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● Xi'an

Xi'an-a Window on China's Ancient Civilization

Xi'an  is the capital of Shaanxi Province, People's Republic of China. It is a sub-provincial city located in the center of the Guanzhong Plain in Northwest China. One of the oldest cities in China, Xi'an is the oldest of the Four Great Ancient Capitals, having held the position under several of the most important dynasties in Chinese history, including Western Zhou, Qin, Western Han, Sui, and Tang. Xi'an is the starting point of the Silk Road and home to the Terracotta Army of Emperor Qin Shi Huang. 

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Climate

Xian is situated in a warm temperate zone, and has a continental monsoon climate with four distinct seasons; Xian is hot and wet in summer, dry and seldom snowy in winter. and is prone to extended spells of rain in spring and autumn. The rainy season is from July to September, though there is significant rain from April through to October, with light, scattered showers. The weather is generally pleasant all year round, but spring and autumn are the best seasons to visit Xi'an.


Weather

Spring is from March till May. There are occasional dust storms due to the rapid increase of temperatures.  A quarter of the area's annual rainfall occurs in spring, however with the pleasant temperature, gentle breezes and warm sunshine it is a good time of year for travelling and outdoor activities.

Summer in Xian, from June to August, becomes hot and humid, with high average temperature being 32C and the maximum temperature often above 40C. The oppressive heat can be difficult to bear, though this is tempered by the fact that it is also the rainy season. Half of Xian's annual rainfall occurs during the Summer.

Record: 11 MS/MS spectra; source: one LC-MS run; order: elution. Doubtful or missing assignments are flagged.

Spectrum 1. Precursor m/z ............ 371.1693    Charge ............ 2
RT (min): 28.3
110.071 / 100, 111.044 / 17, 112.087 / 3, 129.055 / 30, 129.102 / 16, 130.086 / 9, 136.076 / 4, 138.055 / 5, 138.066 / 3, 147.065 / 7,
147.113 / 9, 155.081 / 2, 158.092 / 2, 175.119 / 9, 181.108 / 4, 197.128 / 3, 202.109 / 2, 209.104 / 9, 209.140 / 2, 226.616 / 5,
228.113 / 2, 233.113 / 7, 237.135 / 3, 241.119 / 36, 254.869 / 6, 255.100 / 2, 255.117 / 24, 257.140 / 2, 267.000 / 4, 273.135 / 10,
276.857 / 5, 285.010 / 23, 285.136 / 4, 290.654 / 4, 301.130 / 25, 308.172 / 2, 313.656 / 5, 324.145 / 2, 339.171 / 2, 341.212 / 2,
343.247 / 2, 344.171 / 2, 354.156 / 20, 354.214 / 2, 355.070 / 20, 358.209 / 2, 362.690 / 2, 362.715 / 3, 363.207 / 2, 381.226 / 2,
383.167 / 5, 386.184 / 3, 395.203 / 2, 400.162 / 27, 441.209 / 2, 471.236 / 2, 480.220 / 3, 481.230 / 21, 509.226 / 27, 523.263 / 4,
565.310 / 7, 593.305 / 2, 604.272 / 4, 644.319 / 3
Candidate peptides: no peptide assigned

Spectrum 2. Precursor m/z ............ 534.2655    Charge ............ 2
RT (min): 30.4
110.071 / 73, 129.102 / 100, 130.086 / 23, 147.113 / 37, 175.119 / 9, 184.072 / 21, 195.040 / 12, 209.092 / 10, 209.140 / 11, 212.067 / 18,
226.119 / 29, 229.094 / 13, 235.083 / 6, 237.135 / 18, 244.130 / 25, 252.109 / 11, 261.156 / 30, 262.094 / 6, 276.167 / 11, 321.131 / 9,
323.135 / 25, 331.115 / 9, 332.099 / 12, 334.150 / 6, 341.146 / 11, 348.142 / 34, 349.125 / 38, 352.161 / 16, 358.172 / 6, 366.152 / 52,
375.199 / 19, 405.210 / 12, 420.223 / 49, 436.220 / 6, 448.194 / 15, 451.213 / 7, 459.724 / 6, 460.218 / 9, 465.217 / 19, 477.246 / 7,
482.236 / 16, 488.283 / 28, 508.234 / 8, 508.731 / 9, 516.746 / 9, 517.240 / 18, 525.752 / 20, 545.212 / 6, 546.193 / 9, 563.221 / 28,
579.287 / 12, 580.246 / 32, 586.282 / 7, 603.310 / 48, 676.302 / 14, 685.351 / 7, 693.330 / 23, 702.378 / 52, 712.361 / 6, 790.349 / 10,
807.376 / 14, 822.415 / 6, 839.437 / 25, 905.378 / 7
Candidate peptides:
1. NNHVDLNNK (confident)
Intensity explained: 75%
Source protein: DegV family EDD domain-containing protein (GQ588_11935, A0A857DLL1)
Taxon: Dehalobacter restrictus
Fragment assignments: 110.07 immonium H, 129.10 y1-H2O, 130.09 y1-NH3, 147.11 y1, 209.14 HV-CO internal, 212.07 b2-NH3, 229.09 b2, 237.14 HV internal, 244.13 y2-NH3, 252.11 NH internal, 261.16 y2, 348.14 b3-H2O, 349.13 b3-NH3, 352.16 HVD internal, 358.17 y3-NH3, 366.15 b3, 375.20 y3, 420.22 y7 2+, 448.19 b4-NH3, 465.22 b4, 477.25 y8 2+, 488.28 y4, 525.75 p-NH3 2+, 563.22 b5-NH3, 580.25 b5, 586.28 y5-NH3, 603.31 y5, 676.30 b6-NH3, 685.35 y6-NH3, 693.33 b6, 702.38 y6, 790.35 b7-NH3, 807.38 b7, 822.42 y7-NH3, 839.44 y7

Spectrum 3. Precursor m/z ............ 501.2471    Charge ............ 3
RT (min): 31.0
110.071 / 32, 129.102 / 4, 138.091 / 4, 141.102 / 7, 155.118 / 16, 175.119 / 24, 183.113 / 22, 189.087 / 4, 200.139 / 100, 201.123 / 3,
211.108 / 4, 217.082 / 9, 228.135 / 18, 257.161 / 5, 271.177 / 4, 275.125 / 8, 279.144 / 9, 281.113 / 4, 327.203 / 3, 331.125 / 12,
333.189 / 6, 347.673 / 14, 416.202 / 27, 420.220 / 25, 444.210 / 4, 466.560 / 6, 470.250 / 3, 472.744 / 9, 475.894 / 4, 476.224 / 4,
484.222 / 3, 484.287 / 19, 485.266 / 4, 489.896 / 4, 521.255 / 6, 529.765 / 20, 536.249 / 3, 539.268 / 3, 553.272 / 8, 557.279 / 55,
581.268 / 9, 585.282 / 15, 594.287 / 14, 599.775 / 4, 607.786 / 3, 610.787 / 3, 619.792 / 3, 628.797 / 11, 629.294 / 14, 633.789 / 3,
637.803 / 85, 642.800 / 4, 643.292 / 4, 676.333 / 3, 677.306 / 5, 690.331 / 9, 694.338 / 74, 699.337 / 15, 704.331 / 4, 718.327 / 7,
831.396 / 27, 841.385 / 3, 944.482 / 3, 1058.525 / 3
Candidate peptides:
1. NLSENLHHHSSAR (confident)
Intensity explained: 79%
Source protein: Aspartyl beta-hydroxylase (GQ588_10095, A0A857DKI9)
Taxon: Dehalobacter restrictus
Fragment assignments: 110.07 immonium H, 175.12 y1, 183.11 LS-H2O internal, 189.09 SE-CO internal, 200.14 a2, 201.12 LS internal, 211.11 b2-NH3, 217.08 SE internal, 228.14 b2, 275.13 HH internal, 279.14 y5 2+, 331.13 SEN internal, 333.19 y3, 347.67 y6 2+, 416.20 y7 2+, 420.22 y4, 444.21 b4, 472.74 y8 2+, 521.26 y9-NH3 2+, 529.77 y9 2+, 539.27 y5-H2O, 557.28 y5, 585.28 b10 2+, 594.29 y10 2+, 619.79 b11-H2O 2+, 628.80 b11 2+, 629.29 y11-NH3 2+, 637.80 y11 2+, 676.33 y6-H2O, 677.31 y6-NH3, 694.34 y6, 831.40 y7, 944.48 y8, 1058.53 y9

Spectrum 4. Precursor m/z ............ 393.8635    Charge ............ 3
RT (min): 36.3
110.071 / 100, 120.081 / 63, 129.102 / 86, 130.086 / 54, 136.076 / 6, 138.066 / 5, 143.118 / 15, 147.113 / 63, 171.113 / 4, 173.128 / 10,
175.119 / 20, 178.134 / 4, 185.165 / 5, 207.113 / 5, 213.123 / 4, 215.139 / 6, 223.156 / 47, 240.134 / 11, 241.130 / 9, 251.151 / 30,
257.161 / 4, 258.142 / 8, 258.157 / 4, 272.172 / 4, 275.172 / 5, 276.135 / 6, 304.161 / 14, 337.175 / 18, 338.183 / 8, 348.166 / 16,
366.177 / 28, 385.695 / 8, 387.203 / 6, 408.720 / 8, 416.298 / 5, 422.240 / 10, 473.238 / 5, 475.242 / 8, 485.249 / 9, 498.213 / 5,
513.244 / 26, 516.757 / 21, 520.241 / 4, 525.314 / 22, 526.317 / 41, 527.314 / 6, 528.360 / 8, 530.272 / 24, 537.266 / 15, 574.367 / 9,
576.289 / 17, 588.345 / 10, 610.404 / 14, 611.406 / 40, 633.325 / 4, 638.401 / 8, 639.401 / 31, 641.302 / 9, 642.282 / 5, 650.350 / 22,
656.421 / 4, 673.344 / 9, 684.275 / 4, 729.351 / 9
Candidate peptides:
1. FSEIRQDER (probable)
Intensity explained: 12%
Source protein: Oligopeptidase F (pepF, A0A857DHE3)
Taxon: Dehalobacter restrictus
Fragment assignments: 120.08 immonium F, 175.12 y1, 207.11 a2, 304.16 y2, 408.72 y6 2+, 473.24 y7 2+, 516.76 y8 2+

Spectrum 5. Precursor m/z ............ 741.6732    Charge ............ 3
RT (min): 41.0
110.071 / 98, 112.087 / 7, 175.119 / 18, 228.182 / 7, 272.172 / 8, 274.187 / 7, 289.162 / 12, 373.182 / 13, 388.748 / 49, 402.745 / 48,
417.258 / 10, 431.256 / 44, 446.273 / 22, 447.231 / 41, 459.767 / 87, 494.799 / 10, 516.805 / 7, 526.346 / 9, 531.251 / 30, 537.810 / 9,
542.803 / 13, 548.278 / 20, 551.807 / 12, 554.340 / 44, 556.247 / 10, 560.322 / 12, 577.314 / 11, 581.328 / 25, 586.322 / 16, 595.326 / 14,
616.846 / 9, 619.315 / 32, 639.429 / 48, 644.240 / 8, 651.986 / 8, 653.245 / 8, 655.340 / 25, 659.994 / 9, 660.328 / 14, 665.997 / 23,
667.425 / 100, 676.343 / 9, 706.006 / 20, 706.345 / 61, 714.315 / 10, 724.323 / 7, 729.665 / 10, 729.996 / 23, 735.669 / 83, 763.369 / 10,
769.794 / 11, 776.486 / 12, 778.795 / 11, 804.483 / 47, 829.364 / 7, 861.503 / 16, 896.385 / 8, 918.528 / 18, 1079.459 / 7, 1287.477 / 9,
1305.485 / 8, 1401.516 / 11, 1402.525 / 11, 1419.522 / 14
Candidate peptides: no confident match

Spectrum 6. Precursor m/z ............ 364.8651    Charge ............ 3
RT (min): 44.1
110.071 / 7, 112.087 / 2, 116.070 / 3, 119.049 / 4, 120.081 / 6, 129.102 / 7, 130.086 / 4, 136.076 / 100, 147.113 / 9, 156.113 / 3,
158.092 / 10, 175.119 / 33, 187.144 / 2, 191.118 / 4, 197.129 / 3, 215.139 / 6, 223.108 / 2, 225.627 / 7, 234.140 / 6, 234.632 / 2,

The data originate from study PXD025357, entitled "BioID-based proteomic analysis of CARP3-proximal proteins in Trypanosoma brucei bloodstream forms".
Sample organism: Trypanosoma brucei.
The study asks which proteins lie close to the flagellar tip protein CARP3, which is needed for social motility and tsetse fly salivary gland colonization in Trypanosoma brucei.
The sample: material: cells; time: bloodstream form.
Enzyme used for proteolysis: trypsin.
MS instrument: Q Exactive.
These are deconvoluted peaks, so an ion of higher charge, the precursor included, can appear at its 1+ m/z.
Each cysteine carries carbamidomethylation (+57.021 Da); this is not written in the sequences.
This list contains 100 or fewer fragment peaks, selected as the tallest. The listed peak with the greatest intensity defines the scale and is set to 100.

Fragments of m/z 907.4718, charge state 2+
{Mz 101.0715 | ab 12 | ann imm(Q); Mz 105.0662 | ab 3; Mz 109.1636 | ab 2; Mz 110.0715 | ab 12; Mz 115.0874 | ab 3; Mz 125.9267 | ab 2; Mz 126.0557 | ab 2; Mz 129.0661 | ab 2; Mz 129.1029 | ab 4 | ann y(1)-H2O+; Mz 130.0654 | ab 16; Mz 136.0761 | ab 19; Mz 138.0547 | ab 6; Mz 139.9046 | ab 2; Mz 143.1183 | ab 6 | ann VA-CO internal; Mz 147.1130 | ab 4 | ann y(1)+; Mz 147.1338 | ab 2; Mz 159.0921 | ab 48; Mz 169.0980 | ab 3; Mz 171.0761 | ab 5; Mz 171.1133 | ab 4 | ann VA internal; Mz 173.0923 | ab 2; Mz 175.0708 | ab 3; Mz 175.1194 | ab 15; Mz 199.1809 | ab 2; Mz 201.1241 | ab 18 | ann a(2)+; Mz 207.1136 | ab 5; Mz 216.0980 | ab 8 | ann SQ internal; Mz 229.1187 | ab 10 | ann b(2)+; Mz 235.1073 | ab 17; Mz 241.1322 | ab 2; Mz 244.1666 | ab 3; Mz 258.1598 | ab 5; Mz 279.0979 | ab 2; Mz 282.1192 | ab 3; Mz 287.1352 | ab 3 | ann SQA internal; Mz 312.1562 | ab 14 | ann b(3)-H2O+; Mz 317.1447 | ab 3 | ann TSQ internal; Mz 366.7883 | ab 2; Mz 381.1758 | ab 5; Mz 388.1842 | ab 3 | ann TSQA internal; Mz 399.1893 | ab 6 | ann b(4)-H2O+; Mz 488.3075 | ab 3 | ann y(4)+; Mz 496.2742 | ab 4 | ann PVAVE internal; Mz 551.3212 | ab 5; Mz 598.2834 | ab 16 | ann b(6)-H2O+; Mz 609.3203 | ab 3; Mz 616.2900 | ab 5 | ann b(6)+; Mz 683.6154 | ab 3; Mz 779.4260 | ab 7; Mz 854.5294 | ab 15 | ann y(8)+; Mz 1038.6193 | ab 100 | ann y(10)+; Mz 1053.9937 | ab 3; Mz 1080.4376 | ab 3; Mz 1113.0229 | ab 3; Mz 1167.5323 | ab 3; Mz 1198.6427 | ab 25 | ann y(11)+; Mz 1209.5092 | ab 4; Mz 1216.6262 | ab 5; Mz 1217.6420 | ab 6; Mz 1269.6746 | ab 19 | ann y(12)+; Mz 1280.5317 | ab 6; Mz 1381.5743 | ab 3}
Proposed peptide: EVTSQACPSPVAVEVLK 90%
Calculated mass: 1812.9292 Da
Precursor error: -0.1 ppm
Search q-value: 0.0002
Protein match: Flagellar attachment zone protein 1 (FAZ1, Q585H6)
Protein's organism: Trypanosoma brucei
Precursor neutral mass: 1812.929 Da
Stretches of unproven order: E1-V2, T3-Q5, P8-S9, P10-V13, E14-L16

Autumn is cool and can be overcast, with a fair amount of rain, late autumn is usually fine.

Winter is from December to February, is dry and cold with a little snow. The coldest month is January, with an average temperature of 0 C.

In conclusion, Spring and Autumn are the best seasons to visit Xian.


The Top 7 Historical Attractions to Visit in Xi'an

Xi'an is one of the oldest cities in China with about 3,000 years of history. The abundance of historically important relics and cultural heritage makes Xi'an one of the top historical destinations in the world and perhaps the best place to witness China's (ancient) history.

Here, we have listed the top 7 historical attractions to visit in Xi'an.


1. The Terracotta Warriors and Horses — an Eighth Wonder of the World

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Regarded as one of the most significant archaeological finds of the 20th century, the excavation site of the Terracotta Army around Emperor Qin Shi Huang's Mausoleum is a must-see attraction in Xi'an and even in the whole of China. You will be amazed by thousands of life-size terracotta soldiers, which were made over 2,000 years ago. It is an incredible site that helps us to understand the ancient culture of China.


2. The Ancient City Wall — a Great Example of City Fortification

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The Ancient City Wall in Xi'an is one of the oldest, largest, and best-preserved city walls in China. It was erected in the 14th century during the Ming Dynasty. The Ancient City Wall is rectangular in shape and has a total length of 14 kilometers (8.7 miles). It completely encircles the old city with a moat, drawbridges, watchtowers, and gate towers. Strolling or cycling along the wall is very popular among tourists. Looking down from the wall, you will see the city life without interfering with it.